Showing anger at the coalition's arrogance, incompetence and failure to listen or respond is the right response to such questions. Now is the time for the Labour leadership to sit on the fence or split the difference or triangulate; now is the moment to channel the public's anger and discontent. It seems to be working for President Obama.

Remember: we are not all in this together. And the argument over the cuts isn't just about politics or economics; it's about real people's lives and livelihoods. Britons are suffering. According to new figures from the Trussell Trust charity, for example, the number of people visiting foodbanks for emergency food in the UK has doubled in the last year, to over 128,000 people.

So let's be clear: Ed Miliband is doing a fine job on phone-hacking, the Murdochs and Huntgate but these aren't the issues that will win him the next general election. The economy was, is and will continue to be the defining issue of this parliament - and, as yesterday's GDP figures conclusively demonstrate, the coalition government has made a mess of it. If the Labour leader is able to stand before voters in May 2015 and pull a Reagan, Cameron and Clegg will be in big trouble. And Osborne's much-hyped reputation as a master strategist will be buried for good.


Mehdi Hasan is a contributing writer for the New Statesman and the co-author of Ed: The Milibands and the Making of a Labour Leader. He was the New Statesman's senior editor (politics) from 2009-12.

Photo: Getty Images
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How can Britain become a nation of homeowners?

David Cameron must unlock the spirit of his postwar predecessors to get the housing market back on track. 

In the 1955 election, Anthony Eden described turning Britain into a “property-owning democracy” as his – and by extension, the Conservative Party’s – overarching mission.

60 years later, what’s changed? Then, as now, an Old Etonian sits in Downing Street. Then, as now, Labour are badly riven between left and right, with their last stay in government widely believed – by their activists at least – to have been a disappointment. Then as now, few commentators seriously believe the Tories will be out of power any time soon.

But as for a property-owning democracy? That’s going less well.

When Eden won in 1955, around a third of people owned their own homes. By the time the Conservative government gave way to Harold Wilson in 1964, 42 per cent of households were owner-occupiers.

That kicked off a long period – from the mid-50s right until the fall of the Berlin Wall – in which home ownership increased, before staying roughly flat at 70 per cent of the population from 1991 to 2001.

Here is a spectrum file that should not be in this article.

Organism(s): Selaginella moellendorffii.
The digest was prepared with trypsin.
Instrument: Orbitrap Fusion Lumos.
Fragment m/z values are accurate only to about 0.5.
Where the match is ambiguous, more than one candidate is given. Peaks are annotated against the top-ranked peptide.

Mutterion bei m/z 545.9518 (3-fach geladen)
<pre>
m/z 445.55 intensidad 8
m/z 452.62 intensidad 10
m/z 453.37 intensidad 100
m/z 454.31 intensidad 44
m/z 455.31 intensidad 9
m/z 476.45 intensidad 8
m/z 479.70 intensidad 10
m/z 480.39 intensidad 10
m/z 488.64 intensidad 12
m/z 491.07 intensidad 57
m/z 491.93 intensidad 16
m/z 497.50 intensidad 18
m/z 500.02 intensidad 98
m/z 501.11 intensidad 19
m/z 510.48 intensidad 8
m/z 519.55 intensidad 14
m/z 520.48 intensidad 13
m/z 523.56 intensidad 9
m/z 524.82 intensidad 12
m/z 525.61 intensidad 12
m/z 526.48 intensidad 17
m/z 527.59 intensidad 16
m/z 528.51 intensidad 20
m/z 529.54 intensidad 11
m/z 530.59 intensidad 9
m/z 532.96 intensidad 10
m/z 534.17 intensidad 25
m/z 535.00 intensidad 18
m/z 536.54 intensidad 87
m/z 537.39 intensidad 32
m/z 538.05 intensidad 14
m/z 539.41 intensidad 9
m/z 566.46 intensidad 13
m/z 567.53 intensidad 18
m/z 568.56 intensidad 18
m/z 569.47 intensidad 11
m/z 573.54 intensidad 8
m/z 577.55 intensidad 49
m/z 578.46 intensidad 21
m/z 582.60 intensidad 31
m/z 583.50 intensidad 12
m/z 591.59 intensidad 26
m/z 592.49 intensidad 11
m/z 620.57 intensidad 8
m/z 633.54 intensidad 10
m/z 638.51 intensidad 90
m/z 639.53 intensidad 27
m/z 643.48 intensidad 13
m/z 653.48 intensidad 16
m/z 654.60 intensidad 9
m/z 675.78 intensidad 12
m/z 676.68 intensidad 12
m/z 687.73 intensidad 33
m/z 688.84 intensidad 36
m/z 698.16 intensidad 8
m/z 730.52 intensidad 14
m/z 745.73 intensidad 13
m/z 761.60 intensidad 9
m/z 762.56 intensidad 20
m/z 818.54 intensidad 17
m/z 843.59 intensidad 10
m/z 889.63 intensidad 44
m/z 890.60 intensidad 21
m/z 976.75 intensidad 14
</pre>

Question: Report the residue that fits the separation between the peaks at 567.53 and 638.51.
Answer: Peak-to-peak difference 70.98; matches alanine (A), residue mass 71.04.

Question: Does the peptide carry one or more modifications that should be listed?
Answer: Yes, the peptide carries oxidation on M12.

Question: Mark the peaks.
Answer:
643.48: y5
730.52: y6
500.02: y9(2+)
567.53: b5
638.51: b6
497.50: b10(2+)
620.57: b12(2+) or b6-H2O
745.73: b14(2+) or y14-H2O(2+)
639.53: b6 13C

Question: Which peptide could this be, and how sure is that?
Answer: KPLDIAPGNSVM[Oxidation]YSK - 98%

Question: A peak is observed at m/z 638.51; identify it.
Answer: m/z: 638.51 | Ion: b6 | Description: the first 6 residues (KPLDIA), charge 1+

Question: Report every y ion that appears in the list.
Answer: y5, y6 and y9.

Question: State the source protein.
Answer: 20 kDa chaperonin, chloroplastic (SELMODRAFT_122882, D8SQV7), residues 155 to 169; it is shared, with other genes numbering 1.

But over the course of the next decade, for the first time in over a hundred years, the proportion of owner-occupiers went to into reverse. Just 64 percent of households were owner-occupier in 2011. No-one seriously believes that number will have gone anywhere other than down by the time of the next census in 2021. Most troublingly, in London – which, for the most part, gives us a fairly accurate idea of what the demographics of Britain as a whole will be in 30 years’ time – more than half of households are now renters.

What’s gone wrong?

In short, property prices have shot out of reach of increasing numbers of people. The British housing market increasingly gets a failing grade at “Social Contract 101”: could someone, without a backstop of parental or family capital, entering the workforce today, working full-time, seriously hope to retire in 50 years in their own home with their mortgage paid off?

It’s useful to compare and contrast the policy levers of those two Old Etonians, Eden and Cameron. Cameron, so far, has favoured demand-side solutions: Help to Buy and the new Help to Buy ISA.

To take the second, newer of those two policy innovations first: the Help to Buy ISA. Does it work?

Well, if you are a pre-existing saver – you can’t use the Help to Buy ISA for another tax year. And you have to stop putting money into any existing ISAs. So anyone putting a little aside at the moment – not going to feel the benefit of a Help to Buy ISA.

And anyone solely reliant on a Help to Buy ISA – the most you can benefit from, if you are single, it is an extra three grand from the government. This is not going to shift any houses any time soon.

What it is is a bung for the only working-age demographic to have done well out of the Coalition: dual-earner couples with no children earning above average income.

What about Help to Buy itself? At the margins, Help to Buy is helping some people achieve completions – while driving up the big disincentive to home ownership in the shape of prices – and creating sub-prime style risks for the taxpayer in future.

Eden, in contrast, preferred supply-side policies: his government, like every peacetime government from Baldwin until Thatcher’s it was a housebuilding government.

Why are house prices so high? Because there aren’t enough of them. The sector is over-regulated, underprovided, there isn’t enough housing either for social lets or for buyers. And until today’s Conservatives rediscover the spirit of Eden, that is unlikely to change.

I was at a Conservative party fringe (I was on the far left, both in terms of seating and politics).This is what I said, minus the ums, the ahs, and the moment my screensaver kicked in.

Stephen Bush is editor of the Staggers, the New Statesman’s political blog.